“Sandy’s Way lot is owned by Shepherd Block Marrianne LLC and Stuart LLC, it is not owned by 20 Central LLC,” she said. “So it is not located on the same block and it is not held under the same ownership or lease. The applicant never presented a lease for easement or other parking arrangements... and that might seem like a technicality and it’s a technicality that might be easily addressed by the applicant – they are all the same people underlying all of these LLCs – but you still need a lease agreement,” said Collins.

    Gilbert and her client, Tyler Smith, each spoke on behalf of the project and addressed the points made in Collins’ presentation.

    “The two basic questions that I’m asking the ZBA tonight to consider are: Did the Planning Board make a decision that was within the scope of its authority as set forth in the ordinances – in other words is this the type of decision the Planning Board would ordinarily consider pursuant to the ordinances? And if the answer to this question is yes then... did the Planning Board have the ability to consider substantial evidence in the record prior to rendering its decision?

    “In looking at what they had before them, in the no less than six meetings that they had, was it enough evidence for a reasonable person to have made up their mind on the issue in the way that they did,” asked Gilbert. “The ZBA is not here to substitute its judgement for that of the Planning Board.”

    During his review of claims made that the balconies on the hotel were incongruent with other buildings in town, Tyler Smith said that nine other buildings in Rockport Village had either balconies or decks, said he believes the use of the wrought iron balconies was both “period and regionally appropriate.”

    Smith said the valet parking arrangement proposed would exceed industry standards.

    “As was presented in the site plan review, the estimated 56 additional valet vehicles will have a very minimal impact on the traffic burden. Right now per the Department of Transportation the current volume on that road is 4,700 daily vehicles, so the additional 56 does not increase the traffic burden on the current volume,” said Smith.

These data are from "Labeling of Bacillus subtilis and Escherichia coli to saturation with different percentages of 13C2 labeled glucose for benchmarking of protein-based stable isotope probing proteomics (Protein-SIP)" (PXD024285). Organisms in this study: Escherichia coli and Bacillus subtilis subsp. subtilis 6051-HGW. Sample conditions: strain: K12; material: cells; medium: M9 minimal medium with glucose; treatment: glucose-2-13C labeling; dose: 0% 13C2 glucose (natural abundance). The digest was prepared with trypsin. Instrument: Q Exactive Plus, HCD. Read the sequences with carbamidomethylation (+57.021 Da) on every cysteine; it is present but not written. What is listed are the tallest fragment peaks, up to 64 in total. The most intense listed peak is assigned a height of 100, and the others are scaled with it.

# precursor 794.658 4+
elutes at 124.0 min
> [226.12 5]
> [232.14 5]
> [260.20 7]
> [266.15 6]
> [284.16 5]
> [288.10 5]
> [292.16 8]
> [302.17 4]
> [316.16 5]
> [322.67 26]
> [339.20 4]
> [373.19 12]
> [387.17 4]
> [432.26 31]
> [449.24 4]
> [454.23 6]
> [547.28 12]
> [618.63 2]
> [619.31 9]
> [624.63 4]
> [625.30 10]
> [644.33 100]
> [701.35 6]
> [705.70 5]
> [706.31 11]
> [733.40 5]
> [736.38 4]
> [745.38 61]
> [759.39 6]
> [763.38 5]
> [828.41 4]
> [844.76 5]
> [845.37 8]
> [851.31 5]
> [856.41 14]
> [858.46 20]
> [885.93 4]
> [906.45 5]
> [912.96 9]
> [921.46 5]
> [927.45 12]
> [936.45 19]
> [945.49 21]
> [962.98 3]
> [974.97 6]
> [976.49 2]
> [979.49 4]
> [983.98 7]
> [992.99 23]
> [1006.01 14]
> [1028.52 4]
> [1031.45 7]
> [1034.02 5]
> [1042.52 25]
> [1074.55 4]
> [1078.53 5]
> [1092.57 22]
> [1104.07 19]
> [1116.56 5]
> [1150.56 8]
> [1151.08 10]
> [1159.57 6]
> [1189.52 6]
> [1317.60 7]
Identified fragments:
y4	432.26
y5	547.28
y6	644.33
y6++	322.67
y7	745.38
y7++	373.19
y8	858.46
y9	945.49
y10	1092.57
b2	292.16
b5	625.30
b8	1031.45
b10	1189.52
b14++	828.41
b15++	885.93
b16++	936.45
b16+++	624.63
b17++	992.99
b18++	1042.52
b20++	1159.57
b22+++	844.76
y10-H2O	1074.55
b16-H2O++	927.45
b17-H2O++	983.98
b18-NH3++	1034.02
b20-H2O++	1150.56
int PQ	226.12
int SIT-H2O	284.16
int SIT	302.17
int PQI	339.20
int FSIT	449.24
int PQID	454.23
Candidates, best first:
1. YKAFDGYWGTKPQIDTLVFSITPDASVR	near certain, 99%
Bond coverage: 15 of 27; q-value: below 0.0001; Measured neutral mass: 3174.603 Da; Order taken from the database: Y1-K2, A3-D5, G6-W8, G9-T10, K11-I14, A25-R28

Will Gartley, of Gartley & Dorsky Engineering, is the engineer of the hotel project, as well as a member of Rockport’s Ordinance Review Committee.

    “With regards to the scenic view that everybody keeps talking about...under section 913.3[of the Land Use Ordinance] this lot [20 Central Street] is allowed 100 percent lot coverage, 100 percent building coverage. So there’s no way that the Planning Board could force us to do anything different than what we proposed,” said Gartley.

    During a period of public comment, resident Clare Tully said that the obliteration of the view currently available from the vantage point of Goodridge Park couldn’t be substituted by seeking out another existing harbor view or “paying to have a cocktail at the top of the hotel.” Jonathan Biddle said he thought the hotel would be “beautiful” and would bring traffic to local businesses.

    At the Oct. 27 Select Board meeting Town Manager Bill Post said that on Sept. 23 Code Enforcement Officer Scott Bickford issued a permit for the filling and excavation work currently taking place at 20 Central St. in downtown Rockport, the site of a hotel proposed by Stuart Smith and Tyler Smith through 20 Central LLC.

    “I need to be clear that town is not allowing construction of a hotel to start on the site at this time as no building permit has been applied for at this site, and this would obviously be a requirement for them to start construction. It is obvious that this is the site of the proposed and planning board-approved hotel,” said Post.

    Reach Louis Bettcher at